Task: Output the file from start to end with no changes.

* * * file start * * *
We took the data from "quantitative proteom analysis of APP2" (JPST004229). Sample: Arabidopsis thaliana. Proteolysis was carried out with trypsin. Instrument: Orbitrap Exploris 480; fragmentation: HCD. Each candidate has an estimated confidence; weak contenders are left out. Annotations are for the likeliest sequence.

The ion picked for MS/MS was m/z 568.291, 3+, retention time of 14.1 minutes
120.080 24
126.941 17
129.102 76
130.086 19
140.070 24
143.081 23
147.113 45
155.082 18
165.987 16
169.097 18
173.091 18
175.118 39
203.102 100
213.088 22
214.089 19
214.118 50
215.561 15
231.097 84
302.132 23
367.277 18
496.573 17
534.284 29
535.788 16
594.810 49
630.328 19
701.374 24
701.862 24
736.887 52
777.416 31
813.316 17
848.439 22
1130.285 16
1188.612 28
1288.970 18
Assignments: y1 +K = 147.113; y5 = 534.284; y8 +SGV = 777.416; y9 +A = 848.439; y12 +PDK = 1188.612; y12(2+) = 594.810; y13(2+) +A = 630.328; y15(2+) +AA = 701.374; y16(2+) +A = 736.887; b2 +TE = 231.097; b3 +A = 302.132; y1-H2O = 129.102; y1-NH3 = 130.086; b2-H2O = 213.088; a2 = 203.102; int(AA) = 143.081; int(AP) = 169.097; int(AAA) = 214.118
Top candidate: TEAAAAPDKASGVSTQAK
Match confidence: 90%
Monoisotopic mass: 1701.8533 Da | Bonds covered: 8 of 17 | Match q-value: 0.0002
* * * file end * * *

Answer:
We took the data from "quantitative proteom analysis of APP2" (JPST004229). Sample: Arabidopsis thaliana. Proteolysis was carried out with trypsin. Instrument: Orbitrap Exploris 480; fragmentation: HCD. Each candidate has an estimated confidence; weak contenders are left out. Annotations are for the likeliest sequence.

The ion picked for MS/MS was m/z 568.291, 3+, retention time of 14.1 minutes
120.080 24
126.941 17
129.102 76
130.086 19
140.070 24
143.081 23
147.113 45
155.082 18
165.987 16
169.097 18
173.091 18
175.118 39
203.102 100
213.088 22
214.089 19
214.118 50
215.561 15
231.097 84
302.132 23
367.277 18
496.573 17
534.284 29
535.788 16
594.810 49
630.328 19
701.374 24
701.862 24
736.887 52
777.416 31
813.316 17
848.439 22
1130.285 16
1188.612 28
1288.970 18
Assignments: y1 +K = 147.113; y5 = 534.284; y8 +SGV = 777.416; y9 +A = 848.439; y12 +PDK = 1188.612; y12(2+) = 594.810; y13(2+) +A = 630.328; y15(2+) +AA = 701.374; y16(2+) +A = 736.887; b2 +TE = 231.097; b3 +A = 302.132; y1-H2O = 129.102; y1-NH3 = 130.086; b2-H2O = 213.088; a2 = 203.102; int(AA) = 143.081; int(AP) = 169.097; int(AAA) = 214.118
Top candidate: TEAAAAPDKASGVSTQAK
Match confidence: 90%
Monoisotopic mass: 1701.8533 Da | Bonds covered: 8 of 17 | Match q-value: 0.0002